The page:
Also, you appeared to be ok with what you spent on fuel for your MA commute. So what's the actual fuel cost difference between MA(ok) and VA(too much)? That's the real amount of money you seem concerned about. So subtract your old commuting costs from the $1300-$2000 number and that's the amount of money you're really talking about trading for the new car payments, insurance, taxes and safety.

The Displaced Louisiana Guy said...

Bought a 08 versa hatchback early this year. It had 43k miles, and I paid 8 grand out the door. If you have a coupla grand in your pocket, it's amazing what kind of deal you can get. Then, you may not have to divest yourself of the truck.

acairfearann.com said...

Despite preferring my farm truck (20 yr old, 2500, heavy duty towing Chevy), I generally drive two Civics. One is a '04 hybrid, the other a '98. Both get excellent mileage (30 mph +) and are excellent long distance cars.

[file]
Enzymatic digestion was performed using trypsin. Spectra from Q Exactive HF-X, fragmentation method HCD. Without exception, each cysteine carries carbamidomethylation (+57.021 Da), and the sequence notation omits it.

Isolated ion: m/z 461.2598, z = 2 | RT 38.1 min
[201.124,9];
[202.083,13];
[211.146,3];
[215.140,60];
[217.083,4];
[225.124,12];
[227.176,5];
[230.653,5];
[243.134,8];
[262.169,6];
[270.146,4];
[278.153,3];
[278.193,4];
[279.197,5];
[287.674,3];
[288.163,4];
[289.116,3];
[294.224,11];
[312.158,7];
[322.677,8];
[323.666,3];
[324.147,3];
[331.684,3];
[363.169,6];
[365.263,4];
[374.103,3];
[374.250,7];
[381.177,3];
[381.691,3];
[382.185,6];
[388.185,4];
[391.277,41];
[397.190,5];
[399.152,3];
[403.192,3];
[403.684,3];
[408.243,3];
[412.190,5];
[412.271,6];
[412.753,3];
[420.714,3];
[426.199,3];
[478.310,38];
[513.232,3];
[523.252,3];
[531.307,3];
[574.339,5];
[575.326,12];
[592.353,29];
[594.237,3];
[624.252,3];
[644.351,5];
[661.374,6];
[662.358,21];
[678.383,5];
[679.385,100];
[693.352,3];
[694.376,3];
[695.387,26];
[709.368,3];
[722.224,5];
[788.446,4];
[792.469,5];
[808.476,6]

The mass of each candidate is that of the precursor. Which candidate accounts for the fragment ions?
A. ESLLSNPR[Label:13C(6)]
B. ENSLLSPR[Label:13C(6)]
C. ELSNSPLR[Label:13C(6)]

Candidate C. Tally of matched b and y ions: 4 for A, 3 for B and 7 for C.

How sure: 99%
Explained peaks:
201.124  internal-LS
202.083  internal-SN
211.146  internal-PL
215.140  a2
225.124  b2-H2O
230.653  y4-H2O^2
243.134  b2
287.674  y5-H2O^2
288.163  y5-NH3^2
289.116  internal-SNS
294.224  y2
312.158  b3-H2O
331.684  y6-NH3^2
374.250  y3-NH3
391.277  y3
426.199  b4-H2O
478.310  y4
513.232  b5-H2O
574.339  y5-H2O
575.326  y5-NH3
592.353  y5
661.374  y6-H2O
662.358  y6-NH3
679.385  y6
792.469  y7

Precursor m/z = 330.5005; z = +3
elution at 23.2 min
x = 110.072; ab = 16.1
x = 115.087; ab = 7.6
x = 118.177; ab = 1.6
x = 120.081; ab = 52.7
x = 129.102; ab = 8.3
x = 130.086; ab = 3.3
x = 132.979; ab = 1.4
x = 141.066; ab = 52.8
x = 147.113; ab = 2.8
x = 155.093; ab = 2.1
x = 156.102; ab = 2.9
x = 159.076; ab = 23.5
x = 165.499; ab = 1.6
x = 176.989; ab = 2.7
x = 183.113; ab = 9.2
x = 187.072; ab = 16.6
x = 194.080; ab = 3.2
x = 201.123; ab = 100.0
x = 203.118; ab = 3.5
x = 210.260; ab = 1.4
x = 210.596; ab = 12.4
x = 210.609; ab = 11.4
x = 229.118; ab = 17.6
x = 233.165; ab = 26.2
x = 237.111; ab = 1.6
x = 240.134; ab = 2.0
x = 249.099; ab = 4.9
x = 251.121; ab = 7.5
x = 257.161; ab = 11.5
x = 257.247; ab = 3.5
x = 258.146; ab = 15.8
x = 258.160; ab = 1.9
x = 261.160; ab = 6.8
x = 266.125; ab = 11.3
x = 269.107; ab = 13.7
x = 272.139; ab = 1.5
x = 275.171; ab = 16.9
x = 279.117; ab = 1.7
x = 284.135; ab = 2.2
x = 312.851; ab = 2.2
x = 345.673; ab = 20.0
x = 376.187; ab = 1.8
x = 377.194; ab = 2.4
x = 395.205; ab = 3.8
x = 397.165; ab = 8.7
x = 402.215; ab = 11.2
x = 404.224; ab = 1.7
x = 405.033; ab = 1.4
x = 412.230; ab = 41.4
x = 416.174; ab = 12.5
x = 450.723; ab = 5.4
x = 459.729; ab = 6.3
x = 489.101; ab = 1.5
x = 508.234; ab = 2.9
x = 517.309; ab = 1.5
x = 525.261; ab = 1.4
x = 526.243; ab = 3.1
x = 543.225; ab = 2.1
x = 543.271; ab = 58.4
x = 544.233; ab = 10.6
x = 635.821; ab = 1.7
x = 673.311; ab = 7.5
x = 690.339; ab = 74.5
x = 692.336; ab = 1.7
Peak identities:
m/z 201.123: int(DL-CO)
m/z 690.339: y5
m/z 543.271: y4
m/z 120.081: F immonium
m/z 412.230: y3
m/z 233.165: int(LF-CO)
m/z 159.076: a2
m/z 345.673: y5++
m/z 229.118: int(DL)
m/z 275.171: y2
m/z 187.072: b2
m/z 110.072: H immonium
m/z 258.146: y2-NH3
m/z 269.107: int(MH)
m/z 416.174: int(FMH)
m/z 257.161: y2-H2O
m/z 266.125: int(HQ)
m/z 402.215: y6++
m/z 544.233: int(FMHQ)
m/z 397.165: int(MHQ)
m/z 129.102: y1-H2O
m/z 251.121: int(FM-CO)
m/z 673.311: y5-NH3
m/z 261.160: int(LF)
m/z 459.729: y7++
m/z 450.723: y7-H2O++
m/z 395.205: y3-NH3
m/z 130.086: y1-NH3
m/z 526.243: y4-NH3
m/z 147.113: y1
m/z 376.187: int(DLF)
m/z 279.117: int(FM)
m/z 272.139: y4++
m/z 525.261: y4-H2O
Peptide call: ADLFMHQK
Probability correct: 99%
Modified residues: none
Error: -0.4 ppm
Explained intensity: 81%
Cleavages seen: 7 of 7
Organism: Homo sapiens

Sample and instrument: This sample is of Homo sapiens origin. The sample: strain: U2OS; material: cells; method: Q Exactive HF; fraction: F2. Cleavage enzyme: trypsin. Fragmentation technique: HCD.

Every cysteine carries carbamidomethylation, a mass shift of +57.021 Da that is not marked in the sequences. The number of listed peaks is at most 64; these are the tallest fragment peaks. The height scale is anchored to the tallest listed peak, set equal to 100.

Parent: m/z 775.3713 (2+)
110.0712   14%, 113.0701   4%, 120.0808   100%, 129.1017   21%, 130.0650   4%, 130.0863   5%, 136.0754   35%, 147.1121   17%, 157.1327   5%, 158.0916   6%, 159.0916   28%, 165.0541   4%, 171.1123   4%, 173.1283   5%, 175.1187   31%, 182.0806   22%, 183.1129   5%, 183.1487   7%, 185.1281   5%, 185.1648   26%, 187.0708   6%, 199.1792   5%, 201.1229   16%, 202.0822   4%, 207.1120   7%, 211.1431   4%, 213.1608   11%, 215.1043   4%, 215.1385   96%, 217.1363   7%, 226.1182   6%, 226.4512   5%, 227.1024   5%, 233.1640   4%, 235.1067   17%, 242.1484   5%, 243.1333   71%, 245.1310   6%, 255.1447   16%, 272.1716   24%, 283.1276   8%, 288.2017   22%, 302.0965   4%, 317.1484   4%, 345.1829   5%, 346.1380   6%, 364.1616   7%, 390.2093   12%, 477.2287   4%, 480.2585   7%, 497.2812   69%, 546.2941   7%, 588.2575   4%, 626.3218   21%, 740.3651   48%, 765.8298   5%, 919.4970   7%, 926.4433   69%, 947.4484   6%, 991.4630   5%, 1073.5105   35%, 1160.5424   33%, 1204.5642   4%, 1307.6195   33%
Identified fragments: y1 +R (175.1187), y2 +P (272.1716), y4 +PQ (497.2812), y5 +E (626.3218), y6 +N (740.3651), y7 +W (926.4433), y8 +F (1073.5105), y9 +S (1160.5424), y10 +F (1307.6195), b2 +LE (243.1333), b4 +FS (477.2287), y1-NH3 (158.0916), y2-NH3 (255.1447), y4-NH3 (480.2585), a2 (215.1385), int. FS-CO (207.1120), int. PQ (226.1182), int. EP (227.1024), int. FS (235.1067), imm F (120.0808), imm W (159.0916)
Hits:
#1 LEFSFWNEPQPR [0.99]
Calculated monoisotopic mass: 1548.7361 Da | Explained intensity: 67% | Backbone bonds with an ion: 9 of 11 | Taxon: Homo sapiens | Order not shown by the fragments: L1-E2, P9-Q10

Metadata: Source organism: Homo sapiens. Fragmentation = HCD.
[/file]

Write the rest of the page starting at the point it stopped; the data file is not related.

But, the Hybrid in particular has a Major issue, which I didn't really understand till I was commuting into NYC/Boston. Their ability to accelerate to highway speeds is non-existent despite what it says on paper. You're from eastern Mass right? Think the Pike, or 128, or Storro at rush hour.
If you go with any econobox, and you still have that sort of commute, check the acceleration in person at rush hour.

Lance R. Peak said...

The Subaru Crosstrek Hybrid will be out in a few months..